Scientifically, a single study means basically nothing except that further follow-up studies should be done. It should be noted that the DCCT was not the first study done on blood sugar control and complications; it was the big follow-up study done in response to earlier research to confirm whether diabetes control had any impact on the development of complications.
But all that aside: today most patients with T1D are already achieving the goals that, acording to you, reduce mortality. According to T1D Exchange data, more than 70% of the 26,000+ patients in their database have an A1c between 7.0% and 10.0%. That’s far greater than the 14% of patients who have an A1c of 6.9% or lower. So changing guidelines would not change much in reality. And, ultimately, guidelines are just guidelines. Patients have a legal right to choose their own treatment as long as they are aware of the medical consequences and are able to cognitively make such a decision. Even a patient with terminal cancer can choose not to have chemotherapy.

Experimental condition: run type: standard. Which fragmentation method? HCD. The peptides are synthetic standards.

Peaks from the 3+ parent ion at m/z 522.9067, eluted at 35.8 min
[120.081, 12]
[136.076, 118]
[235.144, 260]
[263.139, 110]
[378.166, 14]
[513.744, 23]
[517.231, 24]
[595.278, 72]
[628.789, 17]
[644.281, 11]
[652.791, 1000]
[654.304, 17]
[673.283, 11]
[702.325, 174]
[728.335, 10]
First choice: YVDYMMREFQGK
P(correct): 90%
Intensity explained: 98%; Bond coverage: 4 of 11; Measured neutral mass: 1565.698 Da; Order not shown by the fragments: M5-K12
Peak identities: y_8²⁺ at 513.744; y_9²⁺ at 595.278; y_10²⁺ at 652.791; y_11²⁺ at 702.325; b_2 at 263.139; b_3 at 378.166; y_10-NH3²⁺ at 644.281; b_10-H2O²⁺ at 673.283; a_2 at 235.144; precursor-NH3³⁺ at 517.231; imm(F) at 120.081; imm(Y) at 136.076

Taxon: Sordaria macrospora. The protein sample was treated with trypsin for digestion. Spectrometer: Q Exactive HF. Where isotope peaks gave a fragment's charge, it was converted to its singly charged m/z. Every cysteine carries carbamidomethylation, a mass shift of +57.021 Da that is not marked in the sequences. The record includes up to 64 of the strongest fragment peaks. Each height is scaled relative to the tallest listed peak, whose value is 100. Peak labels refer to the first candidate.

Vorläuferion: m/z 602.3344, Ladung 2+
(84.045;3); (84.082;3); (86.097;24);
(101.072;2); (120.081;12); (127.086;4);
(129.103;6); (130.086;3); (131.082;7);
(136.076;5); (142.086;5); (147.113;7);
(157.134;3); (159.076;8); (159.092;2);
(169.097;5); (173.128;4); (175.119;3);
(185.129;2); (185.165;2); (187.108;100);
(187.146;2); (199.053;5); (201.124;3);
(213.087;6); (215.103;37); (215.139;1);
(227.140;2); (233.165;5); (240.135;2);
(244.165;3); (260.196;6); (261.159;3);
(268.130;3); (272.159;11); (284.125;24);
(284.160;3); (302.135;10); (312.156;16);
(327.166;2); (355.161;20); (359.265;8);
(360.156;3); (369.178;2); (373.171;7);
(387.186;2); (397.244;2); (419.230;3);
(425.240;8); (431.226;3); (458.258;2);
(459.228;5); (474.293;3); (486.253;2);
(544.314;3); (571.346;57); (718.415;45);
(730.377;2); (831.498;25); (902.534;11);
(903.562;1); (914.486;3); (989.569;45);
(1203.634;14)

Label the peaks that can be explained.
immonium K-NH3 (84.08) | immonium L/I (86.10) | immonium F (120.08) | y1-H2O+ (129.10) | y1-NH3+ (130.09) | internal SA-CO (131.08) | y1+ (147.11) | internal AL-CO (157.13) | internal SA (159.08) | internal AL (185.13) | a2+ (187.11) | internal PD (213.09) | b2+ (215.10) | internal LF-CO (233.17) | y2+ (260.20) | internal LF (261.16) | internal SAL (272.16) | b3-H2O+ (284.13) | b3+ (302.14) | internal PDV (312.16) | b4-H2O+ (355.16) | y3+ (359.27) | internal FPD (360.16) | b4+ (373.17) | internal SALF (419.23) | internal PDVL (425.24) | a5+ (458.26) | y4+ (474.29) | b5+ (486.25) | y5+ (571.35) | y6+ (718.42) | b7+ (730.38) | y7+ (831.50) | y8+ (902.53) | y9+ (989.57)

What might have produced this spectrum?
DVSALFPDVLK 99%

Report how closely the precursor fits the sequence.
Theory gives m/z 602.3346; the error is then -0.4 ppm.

And I do wonder, since you seem to feel so strongly about this issue (and have posted many similar posts about the negative impacts of tight control), why do you maintain such an extremely low A1c yourself? I’ll admit, this baffles me. If you believe tight control is so harmful, why not loosen control? Like any medical treatment, your level of control is ultimately up to you. And, while you continually describe medical professionals forcing, tormenting, and punishing people with diabetes, I really can’t picture any doctor “forcing” you to have such a low A1c. Even with current guidelines, most doctors would be perfectly happy with an A1c of 7%.